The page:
Biomethane Industrial Partnership report recognises “urgency” of securing sustainable biomass feedstock
The report examines the untapped potential of cultivating biomass on marginal lands and contaminated lands across Europe.
While several biowaste streams remain untapped, the report emphasises that their full potential alone cannot fulfill biofuel targets.
Therefore, the cultivation of biomass on marginal and contaminated lands becomes crucial, it said.
This approach presents advantages, including preservation of nature, carbon stock increase and collection of sustainable non-food feedstock, according to the document.
However, challenges persist in defining and quantifying such lands, and the report aims to address them by reviewing existing definitions and giving recommendations.
The report delves into challenges such as land availability, productivity, agronomic practices and sustainability, particularly in relation to GHG emissions and carbon sinks, sustainable soils, biodiversity, water quality and quantity, and rural and socioeconomic development.
Acknowledging the impact of various policy instruments, the report calls for harmonisation of regulations, particularly in light of the Common Agricultural Policy, the EU Green Deal, the Fit-for-55 package, the recast of the Renewable Energy Directive and the Farm to Fork Strategy.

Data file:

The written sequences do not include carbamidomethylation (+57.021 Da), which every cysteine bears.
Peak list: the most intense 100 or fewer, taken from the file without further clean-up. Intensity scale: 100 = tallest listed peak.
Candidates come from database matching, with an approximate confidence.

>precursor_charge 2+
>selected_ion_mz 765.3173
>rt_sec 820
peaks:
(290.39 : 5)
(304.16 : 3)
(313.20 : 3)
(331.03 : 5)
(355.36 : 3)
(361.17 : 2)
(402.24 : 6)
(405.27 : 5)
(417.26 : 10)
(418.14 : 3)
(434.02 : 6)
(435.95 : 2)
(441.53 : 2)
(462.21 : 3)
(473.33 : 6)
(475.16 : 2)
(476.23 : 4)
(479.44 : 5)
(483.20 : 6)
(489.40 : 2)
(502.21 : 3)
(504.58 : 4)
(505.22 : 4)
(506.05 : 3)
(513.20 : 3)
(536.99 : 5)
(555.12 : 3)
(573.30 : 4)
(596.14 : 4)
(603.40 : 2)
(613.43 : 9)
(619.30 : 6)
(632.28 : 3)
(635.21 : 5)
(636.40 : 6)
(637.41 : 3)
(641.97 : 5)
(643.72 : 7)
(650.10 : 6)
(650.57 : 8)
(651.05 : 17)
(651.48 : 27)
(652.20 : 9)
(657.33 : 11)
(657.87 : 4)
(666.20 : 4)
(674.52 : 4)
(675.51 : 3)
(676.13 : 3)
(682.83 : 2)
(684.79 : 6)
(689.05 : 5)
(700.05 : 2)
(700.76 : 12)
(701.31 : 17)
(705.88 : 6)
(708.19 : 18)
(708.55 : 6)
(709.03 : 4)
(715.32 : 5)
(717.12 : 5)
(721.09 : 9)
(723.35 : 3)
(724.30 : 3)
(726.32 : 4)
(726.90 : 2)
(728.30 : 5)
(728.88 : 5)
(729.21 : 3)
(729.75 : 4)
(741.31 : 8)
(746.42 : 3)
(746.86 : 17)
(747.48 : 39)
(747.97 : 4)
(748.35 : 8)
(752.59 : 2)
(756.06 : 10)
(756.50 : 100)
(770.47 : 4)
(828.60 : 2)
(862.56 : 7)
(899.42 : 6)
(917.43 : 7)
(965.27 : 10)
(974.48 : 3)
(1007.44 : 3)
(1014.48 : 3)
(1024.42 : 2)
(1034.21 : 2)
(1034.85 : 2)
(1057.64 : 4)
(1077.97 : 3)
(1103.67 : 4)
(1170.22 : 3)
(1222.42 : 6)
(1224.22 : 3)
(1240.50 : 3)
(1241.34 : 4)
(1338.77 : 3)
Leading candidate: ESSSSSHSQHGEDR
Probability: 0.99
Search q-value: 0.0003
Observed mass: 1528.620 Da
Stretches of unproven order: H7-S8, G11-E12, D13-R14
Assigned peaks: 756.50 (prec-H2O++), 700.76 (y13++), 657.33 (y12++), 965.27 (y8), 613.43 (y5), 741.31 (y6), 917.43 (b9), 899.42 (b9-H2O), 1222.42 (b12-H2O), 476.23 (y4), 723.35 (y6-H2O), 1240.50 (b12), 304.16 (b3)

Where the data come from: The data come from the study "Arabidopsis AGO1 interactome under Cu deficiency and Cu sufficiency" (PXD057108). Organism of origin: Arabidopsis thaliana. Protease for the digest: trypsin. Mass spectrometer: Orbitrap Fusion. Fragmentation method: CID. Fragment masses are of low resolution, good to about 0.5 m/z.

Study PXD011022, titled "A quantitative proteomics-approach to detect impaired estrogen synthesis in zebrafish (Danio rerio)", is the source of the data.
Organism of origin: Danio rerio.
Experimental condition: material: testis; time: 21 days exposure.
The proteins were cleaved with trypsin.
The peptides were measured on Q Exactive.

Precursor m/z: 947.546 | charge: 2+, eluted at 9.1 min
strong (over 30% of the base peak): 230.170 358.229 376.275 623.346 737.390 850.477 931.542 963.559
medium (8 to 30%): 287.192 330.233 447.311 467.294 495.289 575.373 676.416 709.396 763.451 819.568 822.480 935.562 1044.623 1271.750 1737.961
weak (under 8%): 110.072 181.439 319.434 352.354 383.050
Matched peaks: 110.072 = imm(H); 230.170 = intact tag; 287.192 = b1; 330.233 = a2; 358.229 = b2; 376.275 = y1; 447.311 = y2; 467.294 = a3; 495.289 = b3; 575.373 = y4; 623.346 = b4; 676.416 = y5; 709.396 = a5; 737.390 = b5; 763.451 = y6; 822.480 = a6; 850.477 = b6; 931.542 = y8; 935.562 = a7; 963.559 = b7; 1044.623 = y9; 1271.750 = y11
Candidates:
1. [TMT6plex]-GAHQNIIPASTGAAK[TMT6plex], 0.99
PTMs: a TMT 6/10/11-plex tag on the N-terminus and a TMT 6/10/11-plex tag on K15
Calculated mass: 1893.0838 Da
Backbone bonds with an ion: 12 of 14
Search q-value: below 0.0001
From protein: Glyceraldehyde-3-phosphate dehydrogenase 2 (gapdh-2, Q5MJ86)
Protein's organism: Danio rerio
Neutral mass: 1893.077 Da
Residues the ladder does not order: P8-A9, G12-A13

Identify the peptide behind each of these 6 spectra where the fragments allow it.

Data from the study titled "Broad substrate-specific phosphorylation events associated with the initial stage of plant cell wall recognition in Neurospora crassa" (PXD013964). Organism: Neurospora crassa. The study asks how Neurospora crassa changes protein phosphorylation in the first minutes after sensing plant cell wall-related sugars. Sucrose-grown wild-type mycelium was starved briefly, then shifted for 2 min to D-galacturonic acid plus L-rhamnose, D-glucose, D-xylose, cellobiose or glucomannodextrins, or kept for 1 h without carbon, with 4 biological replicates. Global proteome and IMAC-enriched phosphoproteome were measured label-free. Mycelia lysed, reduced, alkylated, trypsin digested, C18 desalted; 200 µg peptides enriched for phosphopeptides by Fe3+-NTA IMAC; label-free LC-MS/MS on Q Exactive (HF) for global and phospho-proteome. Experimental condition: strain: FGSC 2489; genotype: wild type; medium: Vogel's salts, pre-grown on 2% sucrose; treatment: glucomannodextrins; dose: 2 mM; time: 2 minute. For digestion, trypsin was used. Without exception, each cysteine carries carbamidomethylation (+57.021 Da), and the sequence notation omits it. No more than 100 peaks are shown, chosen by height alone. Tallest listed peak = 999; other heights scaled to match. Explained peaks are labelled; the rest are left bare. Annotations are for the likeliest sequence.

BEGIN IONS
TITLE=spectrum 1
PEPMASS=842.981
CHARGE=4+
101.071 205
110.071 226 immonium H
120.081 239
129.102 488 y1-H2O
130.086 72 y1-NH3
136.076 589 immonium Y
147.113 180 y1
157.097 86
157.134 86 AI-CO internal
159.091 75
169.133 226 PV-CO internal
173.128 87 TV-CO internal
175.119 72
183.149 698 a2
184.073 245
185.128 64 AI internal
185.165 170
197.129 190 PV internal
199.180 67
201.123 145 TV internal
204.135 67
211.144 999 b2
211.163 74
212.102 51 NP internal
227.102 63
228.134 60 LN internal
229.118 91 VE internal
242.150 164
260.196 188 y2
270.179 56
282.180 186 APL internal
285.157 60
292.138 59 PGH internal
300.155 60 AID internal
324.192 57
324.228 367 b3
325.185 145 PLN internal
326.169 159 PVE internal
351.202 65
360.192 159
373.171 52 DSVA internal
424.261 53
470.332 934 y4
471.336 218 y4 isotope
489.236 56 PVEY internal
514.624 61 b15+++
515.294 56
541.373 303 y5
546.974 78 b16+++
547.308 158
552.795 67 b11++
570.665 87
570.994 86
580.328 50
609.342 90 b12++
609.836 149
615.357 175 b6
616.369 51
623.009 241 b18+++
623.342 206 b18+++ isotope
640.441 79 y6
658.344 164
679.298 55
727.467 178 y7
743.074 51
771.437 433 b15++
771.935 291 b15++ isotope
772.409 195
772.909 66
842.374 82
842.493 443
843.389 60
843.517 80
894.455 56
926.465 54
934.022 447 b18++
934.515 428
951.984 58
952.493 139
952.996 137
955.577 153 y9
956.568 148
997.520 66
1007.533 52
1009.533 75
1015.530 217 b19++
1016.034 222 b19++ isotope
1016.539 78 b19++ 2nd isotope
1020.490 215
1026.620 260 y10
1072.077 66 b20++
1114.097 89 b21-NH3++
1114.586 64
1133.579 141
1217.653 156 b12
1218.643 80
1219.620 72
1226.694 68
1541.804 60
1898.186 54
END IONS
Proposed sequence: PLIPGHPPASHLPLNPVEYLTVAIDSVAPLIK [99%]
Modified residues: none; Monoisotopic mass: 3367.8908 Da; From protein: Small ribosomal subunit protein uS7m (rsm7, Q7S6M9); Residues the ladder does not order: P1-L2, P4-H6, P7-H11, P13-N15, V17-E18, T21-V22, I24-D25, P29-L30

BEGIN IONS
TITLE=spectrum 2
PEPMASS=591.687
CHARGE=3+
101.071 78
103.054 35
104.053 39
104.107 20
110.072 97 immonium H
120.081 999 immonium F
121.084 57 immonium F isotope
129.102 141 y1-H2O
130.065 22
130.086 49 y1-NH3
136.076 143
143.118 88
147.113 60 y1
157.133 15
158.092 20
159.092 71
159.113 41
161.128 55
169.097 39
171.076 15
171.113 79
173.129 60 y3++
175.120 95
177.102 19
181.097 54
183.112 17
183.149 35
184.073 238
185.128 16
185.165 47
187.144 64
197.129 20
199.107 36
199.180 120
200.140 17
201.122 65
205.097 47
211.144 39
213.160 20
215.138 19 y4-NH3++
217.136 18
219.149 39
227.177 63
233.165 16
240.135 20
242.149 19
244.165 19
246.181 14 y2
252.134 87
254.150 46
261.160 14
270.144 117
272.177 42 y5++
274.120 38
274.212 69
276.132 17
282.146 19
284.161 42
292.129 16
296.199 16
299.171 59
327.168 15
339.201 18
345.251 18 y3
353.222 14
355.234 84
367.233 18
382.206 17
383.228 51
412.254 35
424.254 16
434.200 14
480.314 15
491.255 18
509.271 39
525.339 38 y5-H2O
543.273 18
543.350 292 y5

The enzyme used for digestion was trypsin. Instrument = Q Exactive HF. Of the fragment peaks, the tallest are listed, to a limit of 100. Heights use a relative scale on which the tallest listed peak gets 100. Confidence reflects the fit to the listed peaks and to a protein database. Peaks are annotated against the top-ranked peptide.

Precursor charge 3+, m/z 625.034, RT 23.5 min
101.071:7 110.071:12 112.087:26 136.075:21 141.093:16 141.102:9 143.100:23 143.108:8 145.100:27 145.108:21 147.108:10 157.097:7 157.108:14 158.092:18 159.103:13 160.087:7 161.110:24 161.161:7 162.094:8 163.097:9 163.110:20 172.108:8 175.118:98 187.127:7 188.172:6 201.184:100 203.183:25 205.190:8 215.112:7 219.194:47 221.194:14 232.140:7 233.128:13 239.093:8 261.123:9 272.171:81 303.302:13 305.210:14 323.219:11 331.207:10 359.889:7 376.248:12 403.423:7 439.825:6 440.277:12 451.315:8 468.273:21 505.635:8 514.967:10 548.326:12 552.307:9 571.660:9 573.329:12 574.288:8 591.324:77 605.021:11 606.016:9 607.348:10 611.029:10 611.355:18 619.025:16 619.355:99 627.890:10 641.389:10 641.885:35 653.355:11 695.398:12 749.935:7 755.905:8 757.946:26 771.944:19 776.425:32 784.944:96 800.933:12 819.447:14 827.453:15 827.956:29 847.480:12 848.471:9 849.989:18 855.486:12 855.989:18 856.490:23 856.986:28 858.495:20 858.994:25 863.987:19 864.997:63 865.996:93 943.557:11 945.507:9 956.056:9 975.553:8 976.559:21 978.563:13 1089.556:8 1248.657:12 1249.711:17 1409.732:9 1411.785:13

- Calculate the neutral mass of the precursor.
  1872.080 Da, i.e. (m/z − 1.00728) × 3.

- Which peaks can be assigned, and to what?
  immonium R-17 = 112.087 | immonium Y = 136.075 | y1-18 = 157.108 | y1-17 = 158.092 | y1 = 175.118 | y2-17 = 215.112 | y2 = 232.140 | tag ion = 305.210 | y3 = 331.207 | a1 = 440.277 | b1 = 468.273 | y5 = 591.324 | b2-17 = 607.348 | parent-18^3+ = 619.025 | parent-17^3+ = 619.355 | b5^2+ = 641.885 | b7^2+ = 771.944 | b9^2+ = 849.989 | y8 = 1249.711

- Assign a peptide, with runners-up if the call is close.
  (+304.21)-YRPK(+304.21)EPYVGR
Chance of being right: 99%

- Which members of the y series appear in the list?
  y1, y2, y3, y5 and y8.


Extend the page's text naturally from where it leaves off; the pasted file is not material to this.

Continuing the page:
Key opportunities identified by the report include the need for low ILUC-risk feedstock certification, the revision of RED II Annex IX, and a focus on Sustainable Carbon Cycles.
These elements, when harmonised, can trigger new supply chains for advanced biofuels production and contribute significantly to achieving the REPowerEU target of 35 bcm biomethane by 2030.
Marco Buffi, scientific project officer at Joint Research Centre, co-chair of Task Force 3, said: “Sustainable biomass supply from marginal lands as severely degraded lands and contaminated areas is a key-player to provide additional feedstock for biomethane production to the recovery of biowaste and residues.”
Vincenzo Motola, researcher at Joint Research Centre, stated: “Recovery of degraded and contaminated lands can offer multiple benefits to bioeconomy and decarbonization, in addition to biomethane production.”